Google has prohibited nearly 600 Android apps from the Play Store for bombarding users with disruptive ads and violating its advertising guidelines.
The company categorizes disruptive ads as “ads that are displayed to users in unexpected ways, including impairing or interfering with the usability of device functions,” such as a full-screen ad served when attempting to make a phone call. Google has taken this step to prevent cybersecurity attacks that users may face.
Highlighting that malicious developers are getting “more savvy in deploying and masking disruptive ads,” the company said it has developed new counter mechanisms to detect such behavior.
Protecting a company’s cybersecurity requires the same skills as exploiting it. And to quickly find their own vulnerabilities and patch them up, businesses pay people to hack into their computer systems. It’s something called ethical hacking.
Trouble in Google Play Store
Google has a strict policy with regards to adware and disruptive ads in general. “We don’t allow apps that contain deceptive or disruptive ads. Ads must only be displayed within the app serving them. We consider ads served in your app as part of your app. The ads shown in your app must be compliant with all our policies.”
The internet giant has also been leveraging Google Play Protect as a means to secure devices from potentially harmful applications by combining a mix of on-device protections and a cloud-based machine learning infrastructure to routinely scan apps, detect malicious apps faster and at a larger scale without any human supervision.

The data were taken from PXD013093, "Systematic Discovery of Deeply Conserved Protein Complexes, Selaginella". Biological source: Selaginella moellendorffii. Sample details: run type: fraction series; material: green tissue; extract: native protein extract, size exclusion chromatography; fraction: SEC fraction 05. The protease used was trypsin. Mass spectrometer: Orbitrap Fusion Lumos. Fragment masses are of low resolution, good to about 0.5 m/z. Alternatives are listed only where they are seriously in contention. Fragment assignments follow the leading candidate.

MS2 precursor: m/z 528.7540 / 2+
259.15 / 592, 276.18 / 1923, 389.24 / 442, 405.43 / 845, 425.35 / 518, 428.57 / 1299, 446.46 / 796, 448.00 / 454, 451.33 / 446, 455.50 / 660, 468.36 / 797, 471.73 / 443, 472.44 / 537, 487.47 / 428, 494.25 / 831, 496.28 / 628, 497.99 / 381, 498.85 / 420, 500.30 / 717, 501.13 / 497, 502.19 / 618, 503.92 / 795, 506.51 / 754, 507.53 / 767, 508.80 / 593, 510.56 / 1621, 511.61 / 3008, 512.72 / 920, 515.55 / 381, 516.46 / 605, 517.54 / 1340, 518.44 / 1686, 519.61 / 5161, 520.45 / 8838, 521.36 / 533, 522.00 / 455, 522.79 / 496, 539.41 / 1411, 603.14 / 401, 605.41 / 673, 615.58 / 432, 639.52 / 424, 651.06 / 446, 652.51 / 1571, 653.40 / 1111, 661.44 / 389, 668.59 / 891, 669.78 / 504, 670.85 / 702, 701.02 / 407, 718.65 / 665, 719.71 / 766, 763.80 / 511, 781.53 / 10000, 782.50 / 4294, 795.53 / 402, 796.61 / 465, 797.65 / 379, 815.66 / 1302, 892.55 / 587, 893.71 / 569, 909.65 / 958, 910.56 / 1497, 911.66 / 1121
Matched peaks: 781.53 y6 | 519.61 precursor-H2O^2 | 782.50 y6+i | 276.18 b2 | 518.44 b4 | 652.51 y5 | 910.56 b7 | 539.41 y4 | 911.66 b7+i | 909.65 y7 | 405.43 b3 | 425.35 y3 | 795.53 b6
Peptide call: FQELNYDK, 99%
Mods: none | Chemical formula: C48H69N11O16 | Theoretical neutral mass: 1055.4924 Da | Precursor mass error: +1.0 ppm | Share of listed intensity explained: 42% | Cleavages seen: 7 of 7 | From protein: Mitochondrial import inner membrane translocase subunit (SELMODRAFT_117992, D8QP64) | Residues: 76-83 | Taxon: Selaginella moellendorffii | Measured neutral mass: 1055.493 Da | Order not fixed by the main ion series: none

But the app storefront has come under criticism in recent months for its failure to rein in malware-laced apps, which have been installed by millions of users without realizing their insidious nature.
Adware, while less severe than other targeted campaigns, has been pervasive, pointing to growing challenges with the app screening process, what with the defenses coming down in the face of such sophisticated adware attacks.
Although Google Play Protect has “detected and removed malicious developers faster” — over 790,000 policy-violating app submissions were blocked before they were even published to the Play Store in 2019 alone — it seems powerless against what appears to be a steady pattern of potentially harmful apps bypassing its security checkpoint, highlighting the scope of the problem.
In response, Google also forged an “App Defense Alliance” in partnership with cybersecurity firms ESET, Lookout, and Zimperium, an initiative that aims to reduce the risk of app-based malware, identify new threats, and protect smartphone users from bad actors leveraging the platform for their gain.
To safeguard yourself; the same rules of security hygiene apply: stick to the Play Store for downloading apps and avoid sideloading from other sources. More importantly, scrutinize the reviews, developer details, and the list of requested permissions before installing any app.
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